Ant-Man and the Wasp: Quantumania Review


This past Friday, February 17th, the well-awaited trilogy to the Ant-Man franchise, Ant-Man and the Wasp: Quantumania, was released in theaters. In this action-packed film, Scott Lang (Ant-Man), Hope van Dyne (Wasp), and the rest of their family crew (Cassie Lang, Hank Pym, and Janet van Dyne) journey into the vast, mysterious Quantum Realm. There, they dive beneath the surface of a universe that they, aside from Janet, know little about, discovering a place that is far more complex than they could have ever imagined. Now, the big question is: did this movie live up to Marvel fans’ expectations for the start of Phase 5? While I can’t speak for every fan out there, I have a few thoughts of my own.

**This review contains spoilers from Ant-Man and the Wasp: Quantumania.


Overall, Ant-Man and the Wasp: Quantumania is a solid movie. While the trailer may have made it seem like this film could have veered too far down the “serious” road, it still gives viewers the Ant-Man they know and love. Just like the first two movies in the trilogy, it does a good job of seamlessly incorporating humor. The comical moments come just at the right times, and almost never feel forced– Scott certainly knows when to lighten the room with an effortlessly hilarious remark. I will say though, the humor would occasionally become a little too corny and unnecessary (unfortunately, I’m looking at you MODOK), but what’s an Ant-Man movie without a little extra touch of cheesiness?

I also think that something needs to be said about the pretty realistic quality of the CGI (computer-generated imagery) in this film. Seeing that most of the Quantum Realm is made digitally, it’s amazing how Marvel Studios is able to create an entire universe that is so lifelike. Kudos to all of the crew members involved in the digital animation (I mean, did you see how long the credits were?), because without their efforts, this movie would not nearly be as impressive as it is now.

And this leads to the acting quality of Quantumania. Playing a role and running through simulated destruction while attempting to convey a certain emotion is difficult, but the actors handled the job well. Returning cast members, Paul Rudd (Scott Lang), Evangeline Lilly (Hope van Dyne), Michelle Pfeiffer (Janet van Dyne), and Michael Douglas (Hank Pym) all executed their parts wonderfully. Even the newcomer, Jonathan Majors, who plays Kang the Conqueror (the antagonist of this movie and potentially for the future of the Marvel Cinematic Universe), also did a spectacular job of setting up an intriguing villain. Majors creates an ominous and sinister character who could give any viewer chills. Is he nefarious enough to fill the role of a Thanos-level threat? It’s possible, as it did take a whole Quantum Realm and an Ant-Man team to take down just one Kang, while there are tens of thousands more of his variants just waiting to wreak havoc. My only critique about the theatrical aspect of this film is Kathryn Newton’s portrayal of Cassie Lang, Scott’s daughter. While on her own, she’s a strong actress, the chemistry between her and Rudd’s character as father and daughter was a bit lacking. Paul Rudd played the father figure well, but Newton seemed more like a sidekick than a daughter. However, I would likely attribute this to the fact that this is the actress’ first time being introduced to the “Ant-Man environment” unlike most of the cast, and it’s especially difficult to jump in and play an older, different version of a daughter who was so well-loved (originally played by Abby Ryder Fortson).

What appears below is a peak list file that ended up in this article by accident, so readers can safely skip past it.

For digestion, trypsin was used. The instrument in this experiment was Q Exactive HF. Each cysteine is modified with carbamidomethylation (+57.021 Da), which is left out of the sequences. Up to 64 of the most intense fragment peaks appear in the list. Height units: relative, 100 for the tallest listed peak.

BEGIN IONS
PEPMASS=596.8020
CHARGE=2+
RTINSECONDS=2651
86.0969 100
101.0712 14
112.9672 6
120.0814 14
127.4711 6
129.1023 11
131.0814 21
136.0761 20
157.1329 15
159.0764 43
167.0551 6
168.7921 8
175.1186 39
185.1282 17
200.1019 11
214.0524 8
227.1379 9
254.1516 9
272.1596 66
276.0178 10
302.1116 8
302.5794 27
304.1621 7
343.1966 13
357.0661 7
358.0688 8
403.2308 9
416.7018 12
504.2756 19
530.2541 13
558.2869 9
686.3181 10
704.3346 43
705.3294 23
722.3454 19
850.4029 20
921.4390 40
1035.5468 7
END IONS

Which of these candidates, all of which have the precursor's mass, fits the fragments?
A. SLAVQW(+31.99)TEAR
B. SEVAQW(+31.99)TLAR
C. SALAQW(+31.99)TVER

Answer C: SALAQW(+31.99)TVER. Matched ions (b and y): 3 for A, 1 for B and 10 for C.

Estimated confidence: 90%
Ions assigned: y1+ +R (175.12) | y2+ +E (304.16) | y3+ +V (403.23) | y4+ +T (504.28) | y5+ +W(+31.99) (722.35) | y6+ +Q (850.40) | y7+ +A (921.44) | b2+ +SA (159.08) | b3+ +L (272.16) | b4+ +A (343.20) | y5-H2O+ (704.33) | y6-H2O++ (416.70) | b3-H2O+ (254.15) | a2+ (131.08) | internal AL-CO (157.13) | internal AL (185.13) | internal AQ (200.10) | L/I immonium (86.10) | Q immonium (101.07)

Personally, I’m excited to see what the future holds for Phase 5 and the MCU. Ant-Man and the Wasp: Quantumania undoubtedly fulfills its purpose of setting up the Quantum Realm and opening doors for what could potentially be a compelling main storyline. Seeing Loki in the second post-credits scene was also a plus, as fans might finally be starting to see things connect. Thus, as a whole, with its enjoyable mix of humor and thrill, I would definitely watch this movie again.

Great job, Spider-Ma–sorry, I mean, Ant-Man!